It is indisputable that Wasim Akram is the greatest left-arm fast bowler there has been. At his peak, there was no question that he had the speed to trouble the best batsman in the world. But he also used the ball – new or old – with rare skill.
For some reason, top-class left-arm pacemen have been relatively scarce and only Chaminda Vaas of Sri Lanka, Zaheer Khan of India, and the Australians, Mitchel Star, Mitchell Johnson, and Alan Davidson, New Zealand Trent Boult, have like Wasim taken more than 150 Test wickets.
None can match Wasim’s haul of 414, on top of which amazingly he took 502 wickets in one-day internationals, in both spheres at an average of 23. Every bit as much as the cleverest of wrist-spinners, he had magician’s hands. Wasim was outstanding because of his ability to swing the ball in either direction, by some distance and apparently at will. He could also use the old ball in a way few others had ever managed, what we know now as reverse swing.
He bowled with the real pace with the new ball, but would often keep his opening spell quite short, wait for the ball to be roughed up slightly, and then return. And that’s what made him and Waqar Younis, his younger ally, so lethal. The traditional approach had been to use the new ball for swing and seam.
But with the Pakistanis – starting with Imran Khan and Sarfraz Nawaz before Wasim and Waqar came on the scene – it was a very different game. While there was nothing wrong with how Wasim and Waqar started an innings, certainly if the ball was going through, they knew, and their opponents soon enough came to know, that they were even more effective when the ball was older.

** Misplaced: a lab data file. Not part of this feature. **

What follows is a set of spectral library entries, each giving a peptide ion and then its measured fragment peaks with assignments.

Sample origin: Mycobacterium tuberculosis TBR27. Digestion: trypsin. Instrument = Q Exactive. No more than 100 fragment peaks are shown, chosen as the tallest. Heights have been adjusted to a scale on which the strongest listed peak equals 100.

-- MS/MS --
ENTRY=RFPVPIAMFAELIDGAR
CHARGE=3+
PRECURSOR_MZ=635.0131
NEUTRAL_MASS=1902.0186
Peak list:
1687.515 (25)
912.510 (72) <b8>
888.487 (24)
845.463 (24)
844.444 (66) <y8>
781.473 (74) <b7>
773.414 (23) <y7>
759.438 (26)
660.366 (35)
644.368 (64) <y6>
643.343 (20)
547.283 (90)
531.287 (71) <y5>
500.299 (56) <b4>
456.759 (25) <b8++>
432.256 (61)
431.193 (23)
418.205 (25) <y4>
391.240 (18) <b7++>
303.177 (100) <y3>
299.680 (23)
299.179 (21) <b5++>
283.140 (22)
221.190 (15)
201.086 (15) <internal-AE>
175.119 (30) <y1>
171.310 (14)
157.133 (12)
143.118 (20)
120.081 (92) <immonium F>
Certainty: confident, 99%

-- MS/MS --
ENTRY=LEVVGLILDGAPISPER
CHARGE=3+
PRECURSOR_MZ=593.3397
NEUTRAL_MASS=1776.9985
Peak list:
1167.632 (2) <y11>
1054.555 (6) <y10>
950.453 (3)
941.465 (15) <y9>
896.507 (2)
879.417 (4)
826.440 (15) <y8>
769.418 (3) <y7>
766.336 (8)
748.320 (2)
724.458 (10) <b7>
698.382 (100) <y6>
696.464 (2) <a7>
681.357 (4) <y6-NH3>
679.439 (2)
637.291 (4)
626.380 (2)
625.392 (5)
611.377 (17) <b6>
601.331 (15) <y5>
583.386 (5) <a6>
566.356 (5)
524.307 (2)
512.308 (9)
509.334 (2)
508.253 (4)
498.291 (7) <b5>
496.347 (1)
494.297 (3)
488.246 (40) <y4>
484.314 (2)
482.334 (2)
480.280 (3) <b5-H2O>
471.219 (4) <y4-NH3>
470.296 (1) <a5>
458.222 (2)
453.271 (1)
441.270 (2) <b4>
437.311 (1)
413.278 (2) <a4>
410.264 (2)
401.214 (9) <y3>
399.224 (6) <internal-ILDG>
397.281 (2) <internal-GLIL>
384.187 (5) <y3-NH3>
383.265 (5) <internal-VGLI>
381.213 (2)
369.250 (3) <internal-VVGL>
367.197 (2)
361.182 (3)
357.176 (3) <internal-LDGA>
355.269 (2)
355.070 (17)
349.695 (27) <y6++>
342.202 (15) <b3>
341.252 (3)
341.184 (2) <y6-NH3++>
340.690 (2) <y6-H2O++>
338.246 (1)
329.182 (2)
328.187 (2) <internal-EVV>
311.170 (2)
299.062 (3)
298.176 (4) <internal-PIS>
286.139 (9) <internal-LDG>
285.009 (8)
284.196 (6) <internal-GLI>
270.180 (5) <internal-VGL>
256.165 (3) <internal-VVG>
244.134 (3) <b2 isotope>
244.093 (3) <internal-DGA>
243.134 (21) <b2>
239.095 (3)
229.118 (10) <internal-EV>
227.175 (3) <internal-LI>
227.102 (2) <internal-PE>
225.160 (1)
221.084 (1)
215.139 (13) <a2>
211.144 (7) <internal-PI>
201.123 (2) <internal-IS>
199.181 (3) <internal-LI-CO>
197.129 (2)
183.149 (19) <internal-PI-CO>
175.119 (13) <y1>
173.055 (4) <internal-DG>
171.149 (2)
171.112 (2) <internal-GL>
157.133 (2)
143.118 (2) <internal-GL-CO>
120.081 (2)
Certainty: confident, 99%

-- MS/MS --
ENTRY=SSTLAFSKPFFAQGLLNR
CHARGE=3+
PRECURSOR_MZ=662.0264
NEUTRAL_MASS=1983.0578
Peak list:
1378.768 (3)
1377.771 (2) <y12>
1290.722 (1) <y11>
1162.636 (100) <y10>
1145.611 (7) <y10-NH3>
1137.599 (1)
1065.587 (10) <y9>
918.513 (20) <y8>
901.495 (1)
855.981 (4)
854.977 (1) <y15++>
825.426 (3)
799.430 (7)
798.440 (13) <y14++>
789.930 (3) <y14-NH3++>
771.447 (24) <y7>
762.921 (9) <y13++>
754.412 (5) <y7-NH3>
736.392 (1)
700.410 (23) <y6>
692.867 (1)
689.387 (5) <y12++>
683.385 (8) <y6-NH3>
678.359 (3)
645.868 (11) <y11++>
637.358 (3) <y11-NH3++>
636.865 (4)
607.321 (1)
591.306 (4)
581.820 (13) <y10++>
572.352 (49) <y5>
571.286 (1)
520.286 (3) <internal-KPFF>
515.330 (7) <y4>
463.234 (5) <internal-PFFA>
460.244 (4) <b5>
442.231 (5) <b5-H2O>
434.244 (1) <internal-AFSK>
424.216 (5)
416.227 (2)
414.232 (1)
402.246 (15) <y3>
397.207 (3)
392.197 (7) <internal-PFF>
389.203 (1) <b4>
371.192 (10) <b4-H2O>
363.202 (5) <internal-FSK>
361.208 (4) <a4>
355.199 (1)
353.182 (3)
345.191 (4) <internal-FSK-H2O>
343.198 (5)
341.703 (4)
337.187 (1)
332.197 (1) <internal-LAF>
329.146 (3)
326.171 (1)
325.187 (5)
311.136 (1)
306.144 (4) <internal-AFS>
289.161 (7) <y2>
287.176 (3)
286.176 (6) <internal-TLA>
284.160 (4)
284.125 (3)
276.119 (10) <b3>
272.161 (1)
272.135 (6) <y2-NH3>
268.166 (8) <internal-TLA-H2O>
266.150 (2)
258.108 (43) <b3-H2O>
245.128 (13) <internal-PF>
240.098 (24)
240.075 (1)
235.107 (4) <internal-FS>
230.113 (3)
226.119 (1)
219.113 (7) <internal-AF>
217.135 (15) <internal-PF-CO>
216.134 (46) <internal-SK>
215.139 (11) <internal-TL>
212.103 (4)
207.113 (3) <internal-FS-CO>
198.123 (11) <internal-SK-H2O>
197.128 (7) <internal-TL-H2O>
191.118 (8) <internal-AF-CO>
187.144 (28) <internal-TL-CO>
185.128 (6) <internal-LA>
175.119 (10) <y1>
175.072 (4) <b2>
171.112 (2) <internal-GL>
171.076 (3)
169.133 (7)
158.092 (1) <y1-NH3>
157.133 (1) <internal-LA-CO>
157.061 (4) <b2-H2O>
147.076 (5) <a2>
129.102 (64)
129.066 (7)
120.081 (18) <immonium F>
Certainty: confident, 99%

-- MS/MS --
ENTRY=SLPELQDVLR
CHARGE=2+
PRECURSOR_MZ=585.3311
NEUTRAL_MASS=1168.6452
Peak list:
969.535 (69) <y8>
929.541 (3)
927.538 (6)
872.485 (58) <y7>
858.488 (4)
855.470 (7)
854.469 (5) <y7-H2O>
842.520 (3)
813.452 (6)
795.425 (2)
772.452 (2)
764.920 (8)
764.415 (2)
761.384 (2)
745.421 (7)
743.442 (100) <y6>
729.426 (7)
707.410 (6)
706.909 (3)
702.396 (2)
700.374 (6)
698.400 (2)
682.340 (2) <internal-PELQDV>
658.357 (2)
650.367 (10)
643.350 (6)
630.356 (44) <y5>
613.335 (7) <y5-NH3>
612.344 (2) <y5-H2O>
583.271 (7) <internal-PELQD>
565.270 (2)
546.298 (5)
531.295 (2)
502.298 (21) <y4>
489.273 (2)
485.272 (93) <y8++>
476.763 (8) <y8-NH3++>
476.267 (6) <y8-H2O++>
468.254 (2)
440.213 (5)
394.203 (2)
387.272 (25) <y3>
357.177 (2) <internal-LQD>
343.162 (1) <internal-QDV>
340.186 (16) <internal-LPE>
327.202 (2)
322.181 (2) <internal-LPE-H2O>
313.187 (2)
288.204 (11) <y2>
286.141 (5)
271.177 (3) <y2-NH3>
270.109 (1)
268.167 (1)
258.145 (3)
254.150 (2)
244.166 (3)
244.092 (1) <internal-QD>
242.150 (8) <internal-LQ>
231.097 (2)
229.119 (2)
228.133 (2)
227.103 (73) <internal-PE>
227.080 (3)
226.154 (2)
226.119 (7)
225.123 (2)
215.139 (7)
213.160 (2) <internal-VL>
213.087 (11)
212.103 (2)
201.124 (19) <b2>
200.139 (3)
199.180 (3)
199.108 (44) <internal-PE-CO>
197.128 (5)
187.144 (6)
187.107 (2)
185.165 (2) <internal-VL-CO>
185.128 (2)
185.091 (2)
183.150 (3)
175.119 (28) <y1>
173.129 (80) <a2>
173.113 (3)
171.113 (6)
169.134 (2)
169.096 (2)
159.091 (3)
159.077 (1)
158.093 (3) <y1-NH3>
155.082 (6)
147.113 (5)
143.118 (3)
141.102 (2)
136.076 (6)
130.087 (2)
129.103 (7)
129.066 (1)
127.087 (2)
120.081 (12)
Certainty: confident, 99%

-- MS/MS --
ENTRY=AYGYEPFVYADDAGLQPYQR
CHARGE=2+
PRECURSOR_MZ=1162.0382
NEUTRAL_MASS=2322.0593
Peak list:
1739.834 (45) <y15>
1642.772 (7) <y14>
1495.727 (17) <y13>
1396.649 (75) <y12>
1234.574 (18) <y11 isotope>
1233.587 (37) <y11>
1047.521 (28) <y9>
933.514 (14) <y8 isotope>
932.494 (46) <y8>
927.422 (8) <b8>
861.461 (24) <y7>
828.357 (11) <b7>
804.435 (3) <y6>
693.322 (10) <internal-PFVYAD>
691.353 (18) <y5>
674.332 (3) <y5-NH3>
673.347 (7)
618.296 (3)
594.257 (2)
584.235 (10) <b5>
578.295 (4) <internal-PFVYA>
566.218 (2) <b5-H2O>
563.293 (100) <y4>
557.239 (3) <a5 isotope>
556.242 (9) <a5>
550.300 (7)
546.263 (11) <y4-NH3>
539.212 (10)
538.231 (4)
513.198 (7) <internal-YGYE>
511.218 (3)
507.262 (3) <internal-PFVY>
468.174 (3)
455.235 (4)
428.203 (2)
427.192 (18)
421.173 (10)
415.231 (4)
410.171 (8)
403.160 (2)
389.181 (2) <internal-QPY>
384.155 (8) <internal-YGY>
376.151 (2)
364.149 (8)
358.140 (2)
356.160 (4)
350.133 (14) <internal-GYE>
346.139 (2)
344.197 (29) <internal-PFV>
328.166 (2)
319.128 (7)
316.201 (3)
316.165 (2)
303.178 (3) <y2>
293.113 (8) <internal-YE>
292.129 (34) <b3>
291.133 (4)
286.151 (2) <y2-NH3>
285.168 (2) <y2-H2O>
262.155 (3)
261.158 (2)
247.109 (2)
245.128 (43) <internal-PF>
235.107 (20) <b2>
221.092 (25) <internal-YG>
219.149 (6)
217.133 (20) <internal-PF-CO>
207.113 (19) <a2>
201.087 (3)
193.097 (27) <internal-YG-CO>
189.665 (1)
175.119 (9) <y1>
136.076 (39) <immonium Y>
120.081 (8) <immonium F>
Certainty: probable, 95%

Their opening spells therefore served as preparation for the more dangerous phase of the game, with them bowling a fair few bouncers with the express purpose of abrading the ball. Then, later, they would keep the ball pitched up, giving it a chance to swing in either direction.
Reverse swing in their hands was an absolute phenomenon. There is probably an optimum speed for pure reverse, and they had it. However, whatever the full explanation – and there were claims from some quarters that the ball was illegally tampered with to accelerate the roughing-up process. They were the finest exponents of reverse swing, and Wasim was ahead of Waqar.
Wasim Akram 6ft 5in and strongly built varied his angles brilliantly. He used to go over the wicket and around as the situation demanded. He had such a quick arm that it was doubly hard for anyone new to the crease to pick up an early sight of the ball (hence, perhaps, his record four international hat-tricks).
Wasim Akram had various other idiosyncrasies which hardly helped matters for the batsman. Such as running up behind the umpire before jumping out now of delivery and hiding the ball in his hand to prevent the batsman from getting any clues as to which way it might swing. Wasim was a tougher proposition than Waqar, I believe, because he moved the ball a little more in both directions, and with equal dexterity either way. Waqar tended to move the ball more into the right-hander and less away from him.